Celebrating Our Youth Leaders: Riley Stevenson

When it comes to motivating a community and making your voice heard, few people do it better than 17-year old Riley Stevenson. From raising awareness on climate change to protesting gun violence, to fiercely debating an important topic, there isn’t much that can slow this rising star down.

Representing Youth Priorities

Riley Youth Leaders

Riley is fully aware of the threats facing America’s youths and refuses to sit idly by. This means a strong focus on gun violence and climate change; threats that face American students in their classrooms and in their environments. Lucky for us, Riley isn’t stopping at recognizing the problems: she’s working on solving them with thoughtful leadership and action.

Fighting Gun Violence with an Open Mind

In 2018, after the attack at Marjory Stoneman Douglas in Parkland, Florida, and during the height of the #NeverAgain movement, Riley saw the opportunity to make a change at her own school of Lincoln Academy in Newcastle, ME. She organized a walk-out for students at her school, but was unprepared for the backlash she received from her peers and the community.

Despite―and partially due to―this negative reaction, she worked to understand the opinions of her pro-gun classmates. In a post she wrote for the Maine Public entitled “Student Dialogue, Leadership Builds Common Ground for Gen Z,” Riley describes finding the common ground that no student wants to die in their school.

Defending Our Future

Riley Youth Leaders

A year later, in 2019, Riley helped organize a climate strike in Newcastle with her fellow Lincoln Academy Climate Action Club member Jojo Martin. Issues relating to climate change are particularly close to Riley’s heart, inspiring her to take on the role of Coordination Director for the Maine Chapter of the Youth Climate Strikes, an international, youth-led effort to raise awareness of the threat of climate change and generate positive actions to address the crisis.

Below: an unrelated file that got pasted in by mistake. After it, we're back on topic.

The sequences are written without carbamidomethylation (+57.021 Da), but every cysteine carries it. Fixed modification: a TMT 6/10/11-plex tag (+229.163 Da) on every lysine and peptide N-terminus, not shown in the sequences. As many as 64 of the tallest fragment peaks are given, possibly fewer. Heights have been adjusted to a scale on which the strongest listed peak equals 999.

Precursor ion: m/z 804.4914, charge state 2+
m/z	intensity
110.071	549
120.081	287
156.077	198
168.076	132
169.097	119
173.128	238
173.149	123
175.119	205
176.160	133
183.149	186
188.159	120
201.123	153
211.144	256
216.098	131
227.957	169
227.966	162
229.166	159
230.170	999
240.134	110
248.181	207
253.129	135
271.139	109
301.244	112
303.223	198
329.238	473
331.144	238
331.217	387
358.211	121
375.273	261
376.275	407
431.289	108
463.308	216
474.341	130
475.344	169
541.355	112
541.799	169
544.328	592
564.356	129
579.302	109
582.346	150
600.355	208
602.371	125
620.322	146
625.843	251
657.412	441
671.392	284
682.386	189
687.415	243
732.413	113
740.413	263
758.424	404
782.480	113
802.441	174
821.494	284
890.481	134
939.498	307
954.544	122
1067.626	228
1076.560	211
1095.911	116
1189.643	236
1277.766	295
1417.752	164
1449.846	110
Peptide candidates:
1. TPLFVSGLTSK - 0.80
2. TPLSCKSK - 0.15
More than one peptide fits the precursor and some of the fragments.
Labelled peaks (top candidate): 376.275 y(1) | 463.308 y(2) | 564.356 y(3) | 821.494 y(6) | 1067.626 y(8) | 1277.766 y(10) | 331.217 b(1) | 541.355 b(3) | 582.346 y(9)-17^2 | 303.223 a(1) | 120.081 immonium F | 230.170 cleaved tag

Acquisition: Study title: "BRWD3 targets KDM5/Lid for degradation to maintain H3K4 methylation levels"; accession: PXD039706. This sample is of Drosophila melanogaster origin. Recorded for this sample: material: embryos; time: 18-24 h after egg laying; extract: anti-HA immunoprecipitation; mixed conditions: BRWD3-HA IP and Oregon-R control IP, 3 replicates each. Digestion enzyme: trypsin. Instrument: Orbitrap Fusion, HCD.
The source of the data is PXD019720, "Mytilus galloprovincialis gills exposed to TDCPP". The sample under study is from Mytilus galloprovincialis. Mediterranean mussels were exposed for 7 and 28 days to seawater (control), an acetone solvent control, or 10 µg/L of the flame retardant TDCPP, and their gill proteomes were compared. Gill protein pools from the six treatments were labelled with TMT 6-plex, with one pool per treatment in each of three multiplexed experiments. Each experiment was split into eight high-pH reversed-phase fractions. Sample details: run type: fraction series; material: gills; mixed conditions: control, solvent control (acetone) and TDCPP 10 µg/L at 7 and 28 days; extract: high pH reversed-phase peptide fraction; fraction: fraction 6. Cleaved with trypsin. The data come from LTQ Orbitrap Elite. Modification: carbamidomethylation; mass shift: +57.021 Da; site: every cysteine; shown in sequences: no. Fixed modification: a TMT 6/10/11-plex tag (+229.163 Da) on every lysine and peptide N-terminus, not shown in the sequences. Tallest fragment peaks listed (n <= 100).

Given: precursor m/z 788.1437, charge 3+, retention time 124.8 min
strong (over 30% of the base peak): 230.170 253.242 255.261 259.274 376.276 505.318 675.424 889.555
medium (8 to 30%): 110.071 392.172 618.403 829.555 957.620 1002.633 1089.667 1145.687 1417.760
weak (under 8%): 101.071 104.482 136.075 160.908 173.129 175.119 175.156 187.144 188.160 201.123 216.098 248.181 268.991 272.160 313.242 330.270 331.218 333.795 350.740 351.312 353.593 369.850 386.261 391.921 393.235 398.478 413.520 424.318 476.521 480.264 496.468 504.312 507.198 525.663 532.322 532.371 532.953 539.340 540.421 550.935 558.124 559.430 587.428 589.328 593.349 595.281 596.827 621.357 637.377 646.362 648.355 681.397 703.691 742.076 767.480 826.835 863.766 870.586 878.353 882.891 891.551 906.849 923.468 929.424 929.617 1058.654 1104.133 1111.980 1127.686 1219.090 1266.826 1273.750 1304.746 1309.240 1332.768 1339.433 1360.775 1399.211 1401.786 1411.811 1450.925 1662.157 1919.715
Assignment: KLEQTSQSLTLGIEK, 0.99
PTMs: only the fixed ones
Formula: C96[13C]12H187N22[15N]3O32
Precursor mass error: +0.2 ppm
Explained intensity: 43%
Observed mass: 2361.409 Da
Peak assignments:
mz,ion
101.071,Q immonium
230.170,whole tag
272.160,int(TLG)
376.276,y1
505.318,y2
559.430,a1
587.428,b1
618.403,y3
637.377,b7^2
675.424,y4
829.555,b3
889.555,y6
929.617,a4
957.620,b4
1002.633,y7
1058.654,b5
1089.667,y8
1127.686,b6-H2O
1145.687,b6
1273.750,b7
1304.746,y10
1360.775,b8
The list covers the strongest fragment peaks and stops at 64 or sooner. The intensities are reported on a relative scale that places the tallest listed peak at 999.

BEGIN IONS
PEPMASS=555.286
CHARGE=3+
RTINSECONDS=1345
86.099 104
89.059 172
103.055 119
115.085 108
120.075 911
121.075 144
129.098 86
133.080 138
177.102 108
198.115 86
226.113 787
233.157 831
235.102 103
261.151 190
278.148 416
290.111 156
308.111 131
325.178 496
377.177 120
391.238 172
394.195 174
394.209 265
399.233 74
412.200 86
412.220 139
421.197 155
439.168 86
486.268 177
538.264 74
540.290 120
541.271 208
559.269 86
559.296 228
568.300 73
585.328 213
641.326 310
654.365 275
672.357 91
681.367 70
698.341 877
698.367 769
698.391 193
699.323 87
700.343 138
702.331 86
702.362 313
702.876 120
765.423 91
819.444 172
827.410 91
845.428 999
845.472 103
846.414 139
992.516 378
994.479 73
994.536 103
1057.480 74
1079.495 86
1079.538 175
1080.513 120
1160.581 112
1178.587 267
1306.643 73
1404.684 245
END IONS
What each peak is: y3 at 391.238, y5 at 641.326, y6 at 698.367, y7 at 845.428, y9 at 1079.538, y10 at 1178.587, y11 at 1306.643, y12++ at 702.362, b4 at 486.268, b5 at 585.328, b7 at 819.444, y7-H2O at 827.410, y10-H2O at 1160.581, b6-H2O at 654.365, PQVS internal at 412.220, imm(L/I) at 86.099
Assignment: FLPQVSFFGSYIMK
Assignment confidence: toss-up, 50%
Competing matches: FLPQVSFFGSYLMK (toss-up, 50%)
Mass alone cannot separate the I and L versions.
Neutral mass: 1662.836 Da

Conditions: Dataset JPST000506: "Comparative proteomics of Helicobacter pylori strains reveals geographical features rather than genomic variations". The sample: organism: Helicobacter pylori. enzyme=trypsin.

Her actions have inspired others in her community as displayed in a rally of over 90 people on a freezing November day in Newcastle. Riley also organized a simultaneous rally in nearby York.

“I think that climate change is the biggest issue that my generation is facing,” Riley responded when asked what issue has her heart. “It encompasses so many other issues that are important to me, including social justice.”

A Transition into Activism

Riley cites her family as the catalyst for many of her inspiring extra-curricular activities. As the youngest of four siblings, she’s spent much of her youth working to keep up with the political discussions of her three older brothers and her parents.

In her own words, her family has always been “loud and outspoken.” After moving to Waldoboro at age 10, Riley remembers her parents taking a more hands-off, but supportive role in her life, encouraging her to explore and allowing her to develop her own interests and political beliefs.

“I’ve seen the path that brothers have followed and I’ve seen what things they’re interested in,” Riley said, “a lot of my interests have ended lining up with those of my siblings.”

Charting a New Course

Riley Youth Leaders Winner

Riley landed in Midcoast Maine from Princeton, NJ at a young age and her life here wasn’t always easy. From experiencing the social difficulties of breaking into pre-existing friend groups, to leaving her brothers behind in Princeton, while they continued their own pursuits, Riley has worked hard to learn her way and establish herself as a leader and community organizer.

Though Riley realizes how important Maine and her community have been to help shape who she is as a person and activist, she eventually intends to leave the state to gain different life experiences and skills. Her interest in the environment may lead her to a career in law or marine biology, and hopefully back to Maine someday.

Berman & Simmons recognizes Riley’s leadership, compassion, and drive to make her community better, and we’re proud to award her with $250, which she has elected to donate to the Maine chapter of Youth Climate Strike, and $500 to go directly toward her education.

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